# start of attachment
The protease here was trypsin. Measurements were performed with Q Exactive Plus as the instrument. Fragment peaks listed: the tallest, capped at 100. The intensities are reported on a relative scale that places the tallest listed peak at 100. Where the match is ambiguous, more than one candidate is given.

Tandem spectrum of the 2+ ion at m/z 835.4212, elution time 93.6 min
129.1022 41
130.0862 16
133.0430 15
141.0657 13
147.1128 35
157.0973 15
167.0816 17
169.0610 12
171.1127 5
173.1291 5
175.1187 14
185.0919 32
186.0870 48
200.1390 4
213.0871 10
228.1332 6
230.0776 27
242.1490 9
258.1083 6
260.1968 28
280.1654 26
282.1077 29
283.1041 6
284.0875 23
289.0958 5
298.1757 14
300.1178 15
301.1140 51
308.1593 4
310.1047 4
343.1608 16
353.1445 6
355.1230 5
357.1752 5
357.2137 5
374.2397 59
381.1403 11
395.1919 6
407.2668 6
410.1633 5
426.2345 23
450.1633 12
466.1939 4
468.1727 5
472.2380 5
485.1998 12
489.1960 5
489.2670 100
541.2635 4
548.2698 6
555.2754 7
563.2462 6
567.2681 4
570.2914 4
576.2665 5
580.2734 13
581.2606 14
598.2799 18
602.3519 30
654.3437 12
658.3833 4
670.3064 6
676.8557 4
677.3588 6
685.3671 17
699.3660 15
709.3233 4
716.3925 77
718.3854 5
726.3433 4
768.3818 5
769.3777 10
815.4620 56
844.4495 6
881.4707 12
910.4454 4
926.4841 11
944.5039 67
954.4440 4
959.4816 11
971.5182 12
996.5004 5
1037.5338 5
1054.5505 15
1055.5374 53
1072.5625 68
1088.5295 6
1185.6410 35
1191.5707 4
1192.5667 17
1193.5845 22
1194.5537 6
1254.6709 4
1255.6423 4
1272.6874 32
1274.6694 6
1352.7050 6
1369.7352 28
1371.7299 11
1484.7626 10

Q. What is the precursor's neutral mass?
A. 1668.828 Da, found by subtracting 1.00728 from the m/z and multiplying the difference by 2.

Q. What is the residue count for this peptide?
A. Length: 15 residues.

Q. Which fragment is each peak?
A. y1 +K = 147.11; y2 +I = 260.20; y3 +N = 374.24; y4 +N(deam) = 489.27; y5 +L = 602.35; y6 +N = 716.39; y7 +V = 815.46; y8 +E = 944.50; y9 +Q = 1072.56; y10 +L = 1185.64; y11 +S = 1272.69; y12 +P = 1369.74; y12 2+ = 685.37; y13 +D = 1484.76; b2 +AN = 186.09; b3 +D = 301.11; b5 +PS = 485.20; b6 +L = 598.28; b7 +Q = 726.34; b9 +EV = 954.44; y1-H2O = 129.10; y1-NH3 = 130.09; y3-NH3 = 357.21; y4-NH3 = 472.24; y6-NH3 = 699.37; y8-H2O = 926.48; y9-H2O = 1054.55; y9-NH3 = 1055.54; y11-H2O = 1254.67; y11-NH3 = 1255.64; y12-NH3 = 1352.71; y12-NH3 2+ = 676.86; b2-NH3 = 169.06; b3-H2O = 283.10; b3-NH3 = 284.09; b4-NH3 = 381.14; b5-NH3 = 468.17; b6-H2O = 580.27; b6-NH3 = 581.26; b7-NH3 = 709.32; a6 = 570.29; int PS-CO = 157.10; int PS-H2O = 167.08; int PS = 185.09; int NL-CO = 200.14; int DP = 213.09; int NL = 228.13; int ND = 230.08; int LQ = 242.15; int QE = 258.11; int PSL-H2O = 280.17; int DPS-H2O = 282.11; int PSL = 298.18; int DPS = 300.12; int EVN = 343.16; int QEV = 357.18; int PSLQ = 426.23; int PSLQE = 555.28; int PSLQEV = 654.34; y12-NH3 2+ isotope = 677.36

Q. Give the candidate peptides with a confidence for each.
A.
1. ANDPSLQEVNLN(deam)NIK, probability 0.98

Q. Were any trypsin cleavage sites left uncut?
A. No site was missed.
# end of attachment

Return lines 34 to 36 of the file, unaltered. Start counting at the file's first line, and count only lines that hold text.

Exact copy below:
353.1445 6
355.1230 5
357.1752 5